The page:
RACQ’s survey found almost one third of novice drivers delayed purchasing a vehicle despite having a driver licence, an increase of 38.5 percent compared to last year.
Club spokesperson Lauren Ritchie said getting a licence and buying a car used to be a rite of passage, but it now appeared less important to drivers under 25.
“We know cars are more expensive now than previous years and can be a real barrier for young drivers to make the investment,” Ms Ritchie said.
“It costs around $200 per week to own and run a new mid-sized car, for example, which is often why novice drivers opt to purchase cheaper second-hand cars or not to purchase at all.”
Ms Ritchie said the survey also found those who did buy a first car spent on average $7,358 and was around 13.5 years old.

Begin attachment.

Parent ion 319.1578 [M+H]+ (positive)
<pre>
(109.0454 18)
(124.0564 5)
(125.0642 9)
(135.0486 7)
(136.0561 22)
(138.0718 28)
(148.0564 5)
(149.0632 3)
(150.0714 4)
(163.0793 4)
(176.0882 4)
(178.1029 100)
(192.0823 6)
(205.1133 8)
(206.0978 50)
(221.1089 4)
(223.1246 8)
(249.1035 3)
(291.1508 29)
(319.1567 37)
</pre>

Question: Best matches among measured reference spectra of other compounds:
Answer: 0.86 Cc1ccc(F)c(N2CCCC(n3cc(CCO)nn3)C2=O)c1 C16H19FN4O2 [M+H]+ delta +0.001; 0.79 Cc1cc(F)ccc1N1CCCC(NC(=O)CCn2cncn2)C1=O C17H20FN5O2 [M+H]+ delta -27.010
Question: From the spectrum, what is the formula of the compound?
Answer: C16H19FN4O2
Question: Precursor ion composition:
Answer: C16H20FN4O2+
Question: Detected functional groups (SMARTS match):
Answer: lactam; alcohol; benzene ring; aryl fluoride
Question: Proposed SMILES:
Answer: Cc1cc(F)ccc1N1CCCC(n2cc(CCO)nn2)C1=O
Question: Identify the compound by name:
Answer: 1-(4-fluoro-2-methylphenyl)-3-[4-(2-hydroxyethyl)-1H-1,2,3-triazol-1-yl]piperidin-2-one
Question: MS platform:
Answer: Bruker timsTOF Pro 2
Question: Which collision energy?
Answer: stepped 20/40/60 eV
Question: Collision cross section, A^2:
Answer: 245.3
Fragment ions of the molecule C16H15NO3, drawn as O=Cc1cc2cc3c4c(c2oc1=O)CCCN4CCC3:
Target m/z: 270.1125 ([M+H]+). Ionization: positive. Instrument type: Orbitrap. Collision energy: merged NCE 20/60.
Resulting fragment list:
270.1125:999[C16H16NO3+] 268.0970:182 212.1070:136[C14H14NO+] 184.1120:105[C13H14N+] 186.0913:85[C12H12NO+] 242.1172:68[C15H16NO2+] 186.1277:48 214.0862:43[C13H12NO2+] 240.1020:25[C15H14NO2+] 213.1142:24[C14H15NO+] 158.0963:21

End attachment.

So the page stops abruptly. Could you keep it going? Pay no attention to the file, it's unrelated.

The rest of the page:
“The majority of young people paid for their first vehicle themselves, without financial support,” she said.
“Last year there was a noticeable shift towards purchasing SUVs and utility vehicles, which reflects what we saw nation-wide, where around half of all new cars purchased in Australia were SUVs.”
Ms Ritchie urged first time drivers to always aim to buy the safest car they could afford.
“The risk of a novice driver being involved in a serious crash is about twice that of an experienced driver, so it is important to choose a car that offers a high level of protection,” she said.
“The newer the car, the more safety features they offer as standard.”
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